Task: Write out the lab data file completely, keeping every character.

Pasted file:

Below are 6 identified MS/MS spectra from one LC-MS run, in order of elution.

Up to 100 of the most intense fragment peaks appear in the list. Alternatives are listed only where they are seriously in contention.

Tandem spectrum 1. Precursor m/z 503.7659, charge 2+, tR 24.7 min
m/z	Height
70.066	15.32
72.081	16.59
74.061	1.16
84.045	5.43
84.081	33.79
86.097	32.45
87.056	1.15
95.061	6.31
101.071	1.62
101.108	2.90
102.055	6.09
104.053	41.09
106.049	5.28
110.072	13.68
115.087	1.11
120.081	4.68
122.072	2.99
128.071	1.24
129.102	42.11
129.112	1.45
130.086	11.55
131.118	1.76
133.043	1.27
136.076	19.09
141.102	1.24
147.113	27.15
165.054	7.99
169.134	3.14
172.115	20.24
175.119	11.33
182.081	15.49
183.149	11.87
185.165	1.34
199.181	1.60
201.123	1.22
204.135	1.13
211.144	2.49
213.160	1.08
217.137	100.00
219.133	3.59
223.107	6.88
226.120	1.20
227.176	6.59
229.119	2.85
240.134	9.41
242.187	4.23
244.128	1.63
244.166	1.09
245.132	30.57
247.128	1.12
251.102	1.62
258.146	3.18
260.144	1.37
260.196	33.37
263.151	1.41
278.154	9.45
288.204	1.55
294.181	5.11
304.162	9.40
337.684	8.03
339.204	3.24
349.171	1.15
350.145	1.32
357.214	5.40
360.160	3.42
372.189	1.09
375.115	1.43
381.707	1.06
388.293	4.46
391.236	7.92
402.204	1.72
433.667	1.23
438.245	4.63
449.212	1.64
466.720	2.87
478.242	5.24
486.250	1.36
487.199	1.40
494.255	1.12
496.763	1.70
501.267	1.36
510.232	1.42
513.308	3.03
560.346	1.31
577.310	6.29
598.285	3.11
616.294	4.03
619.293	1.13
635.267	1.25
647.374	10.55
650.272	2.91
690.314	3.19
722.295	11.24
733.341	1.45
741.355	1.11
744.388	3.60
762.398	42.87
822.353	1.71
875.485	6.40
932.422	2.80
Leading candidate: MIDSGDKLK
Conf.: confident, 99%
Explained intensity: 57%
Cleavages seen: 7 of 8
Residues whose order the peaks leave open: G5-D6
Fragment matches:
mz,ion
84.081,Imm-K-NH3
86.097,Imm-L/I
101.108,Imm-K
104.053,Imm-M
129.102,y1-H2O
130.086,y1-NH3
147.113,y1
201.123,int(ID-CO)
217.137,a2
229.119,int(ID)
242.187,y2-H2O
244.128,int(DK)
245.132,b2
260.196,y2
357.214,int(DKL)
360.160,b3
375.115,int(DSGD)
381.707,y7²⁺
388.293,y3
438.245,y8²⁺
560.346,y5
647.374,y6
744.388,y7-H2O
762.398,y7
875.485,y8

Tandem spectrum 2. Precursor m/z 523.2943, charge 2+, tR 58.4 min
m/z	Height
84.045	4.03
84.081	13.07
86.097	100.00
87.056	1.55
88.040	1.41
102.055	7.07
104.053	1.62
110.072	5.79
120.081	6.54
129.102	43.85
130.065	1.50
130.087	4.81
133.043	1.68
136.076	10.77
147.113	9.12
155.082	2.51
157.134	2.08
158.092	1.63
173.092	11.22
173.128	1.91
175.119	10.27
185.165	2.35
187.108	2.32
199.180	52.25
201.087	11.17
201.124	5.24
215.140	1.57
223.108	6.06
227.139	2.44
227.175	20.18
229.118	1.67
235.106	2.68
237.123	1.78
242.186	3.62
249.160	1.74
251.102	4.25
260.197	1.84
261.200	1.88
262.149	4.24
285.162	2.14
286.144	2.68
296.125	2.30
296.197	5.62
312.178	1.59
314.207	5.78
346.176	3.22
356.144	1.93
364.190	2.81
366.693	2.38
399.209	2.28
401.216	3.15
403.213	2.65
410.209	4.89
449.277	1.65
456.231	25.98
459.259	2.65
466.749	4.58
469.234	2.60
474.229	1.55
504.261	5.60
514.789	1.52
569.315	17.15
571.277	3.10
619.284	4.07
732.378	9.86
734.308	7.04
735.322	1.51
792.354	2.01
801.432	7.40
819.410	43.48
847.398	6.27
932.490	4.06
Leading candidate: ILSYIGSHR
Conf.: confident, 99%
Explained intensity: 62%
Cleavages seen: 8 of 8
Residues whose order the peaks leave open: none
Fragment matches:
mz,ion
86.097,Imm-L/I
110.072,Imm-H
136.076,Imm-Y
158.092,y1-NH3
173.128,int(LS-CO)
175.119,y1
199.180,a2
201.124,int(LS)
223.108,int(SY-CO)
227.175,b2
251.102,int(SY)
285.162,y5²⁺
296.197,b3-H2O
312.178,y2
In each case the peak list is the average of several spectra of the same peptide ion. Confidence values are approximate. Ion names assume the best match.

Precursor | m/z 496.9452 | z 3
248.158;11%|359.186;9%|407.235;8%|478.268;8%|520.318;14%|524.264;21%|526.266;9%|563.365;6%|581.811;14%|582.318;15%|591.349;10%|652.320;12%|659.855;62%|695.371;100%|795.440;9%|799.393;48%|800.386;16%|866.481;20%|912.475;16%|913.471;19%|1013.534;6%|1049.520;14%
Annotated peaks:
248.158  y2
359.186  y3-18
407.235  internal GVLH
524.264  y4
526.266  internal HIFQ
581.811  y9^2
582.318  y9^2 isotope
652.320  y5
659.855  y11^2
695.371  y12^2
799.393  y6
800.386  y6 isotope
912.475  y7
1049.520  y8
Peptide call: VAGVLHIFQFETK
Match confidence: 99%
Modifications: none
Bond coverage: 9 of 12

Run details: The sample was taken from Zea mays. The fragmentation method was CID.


Below are 6 identified MS/MS spectra from one LC-MS run, in order of elution.

Up to 100 of the most intense fragment peaks appear in the list. Alternatives are listed only where they are seriously in contention.

Tandem spectrum 1. Precursor m/z 503.7659, charge 2+, tR 24.7 min
m/z	Height
70.066	15.32
72.081	16.59
74.061	1.16
84.045	5.43
84.081	33.79
86.097	32.45
87.056	1.15
95.061	6.31
101.071	1.62
101.108	2.90
102.055	6.09
104.053	41.09
106.049	5.28
110.072	13.68
115.087	1.11
120.081	4.68
122.072	2.99
128.071	1.24
129.102	42.11
129.112	1.45
130.086	11.55
131.118	1.76
133.043	1.27
136.076	19.09
141.102	1.24
147.113	27.15
165.054	7.99
169.134	3.14
172.115	20.24
175.119	11.33
182.081	15.49
183.149	11.87
185.165	1.34
199.181	1.60
201.123	1.22
204.135	1.13
211.144	2.49
213.160	1.08
217.137	100.00
219.133	3.59
223.107	6.88
226.120	1.20
227.176	6.59
229.119	2.85
240.134	9.41
242.187	4.23
244.128	1.63
244.166	1.09
245.132	30.57
247.128	1.12
251.102	1.62
258.146	3.18
260.144	1.37
260.196	33.37
263.151	1.41
278.154	9.45
288.204	1.55
294.181	5.11
304.162	9.40
337.684	8.03
339.204	3.24
349.171	1.15
350.145	1.32
357.214	5.40
360.160	3.42
372.189	1.09
375.115	1.43
381.707	1.06
388.293	4.46
391.236	7.92
402.204	1.72
433.667	1.23
438.245	4.63
449.212	1.64
466.720	2.87
478.242	5.24
486.250	1.36
487.199	1.40
494.255	1.12
496.763	1.70
501.267	1.36
510.232	1.42
513.308	3.03
560.346	1.31
577.310	6.29
598.285	3.11
616.294	4.03
619.293	1.13
635.267	1.25
647.374	10.55
650.272	2.91
690.314	3.19
722.295	11.24
733.341	1.45
741.355	1.11
744.388	3.60
762.398	42.87
822.353	1.71
875.485	6.40
932.422	2.80
Leading candidate: MIDSGDKLK
Conf.: confident, 99%
Explained intensity: 57%
Cleavages seen: 7 of 8
Residues whose order the peaks leave open: G5-D6
Fragment matches:
mz,ion
84.081,Imm-K-NH3
86.097,Imm-L/I
101.108,Imm-K
104.053,Imm-M
129.102,y1-H2O
130.086,y1-NH3
147.113,y1
201.123,int(ID-CO)
217.137,a2
229.119,int(ID)
242.187,y2-H2O
244.128,int(DK)
245.132,b2
260.196,y2
357.214,int(DKL)
360.160,b3
375.115,int(DSGD)
381.707,y7²⁺
388.293,y3
438.245,y8²⁺
560.346,y5
647.374,y6
744.388,y7-H2O
762.398,y7
875.485,y8

Tandem spectrum 2. Precursor m/z 523.2943, charge 2+, tR 58.4 min
m/z	Height
84.045	4.03
84.081	13.07
86.097	100.00
87.056	1.55
88.040	1.41
102.055	7.07
104.053	1.62
110.072	5.79
120.081	6.54
129.102	43.85
130.065	1.50
130.087	4.81
133.043	1.68
136.076	10.77
147.113	9.12
155.082	2.51
157.134	2.08
158.092	1.63
173.092	11.22
173.128	1.91
175.119	10.27
185.165	2.35
187.108	2.32
199.180	52.25
201.087	11.17
201.124	5.24
215.140	1.57
223.108	6.06
227.139	2.44
227.175	20.18
229.118	1.67
235.106	2.68
237.123	1.78
242.186	3.62
249.160	1.74
251.102	4.25
260.197	1.84
261.200	1.88
262.149	4.24
285.162	2.14
286.144	2.68
296.125	2.30
296.197	5.62
312.178	1.59
314.207	5.78
346.176	3.22
356.144	1.93
364.190	2.81
366.693	2.38
399.209	2.28
401.216	3.15
403.213	2.65
410.209	4.89
449.277	1.65
456.231	25.98
459.259	2.65
466.749	4.58
469.234	2.60
474.229	1.55
504.261	5.60
514.789	1.52
569.315	17.15
571.277	3.10
619.284	4.07
732.378	9.86
734.308	7.04
735.322	1.51
792.354	2.01
801.432	7.40
819.410	43.48
847.398	6.27
932.490	4.06
Leading candidate: ILSYIGSHR
Conf.: confident, 99%
Explained intensity: 62%
Cleavages seen: 8 of 8
Residues whose order the peaks leave open: none
Fragment matches:
mz,ion
86.097,Imm-L/I
110.072,Imm-H
136.076,Imm-Y
158.092,y1-NH3
173.128,int(LS-CO)
175.119,y1
199.180,a2
201.124,int(LS)
223.108,int(SY-CO)
227.175,b2
251.102,int(SY)
285.162,y5²⁺
296.197,b3-H2O
312.178,y2
In each case the peak list is the average of several spectra of the same peptide ion. Confidence values are approximate. Ion names assume the best match.

Precursor | m/z 496.9452 | z 3
248.158;11%|359.186;9%|407.235;8%|478.268;8%|520.318;14%|524.264;21%|526.266;9%|563.365;6%|581.811;14%|582.318;15%|591.349;10%|652.320;12%|659.855;62%|695.371;100%|795.440;9%|799.393;48%|800.386;16%|866.481;20%|912.475;16%|913.471;19%|1013.534;6%|1049.520;14%
Annotated peaks:
248.158  y2
359.186  y3-18
407.235  internal GVLH
524.264  y4
526.266  internal HIFQ
581.811  y9^2
582.318  y9^2 isotope
652.320  y5
659.855  y11^2
695.371  y12^2
799.393  y6
800.386  y6 isotope
912.475  y7
1049.520  y8
Peptide call: VAGVLHIFQFETK
Match confidence: 99%
Modifications: none
Bond coverage: 9 of 12

Run details: The sample was taken from Zea mays. The fragmentation method was CID.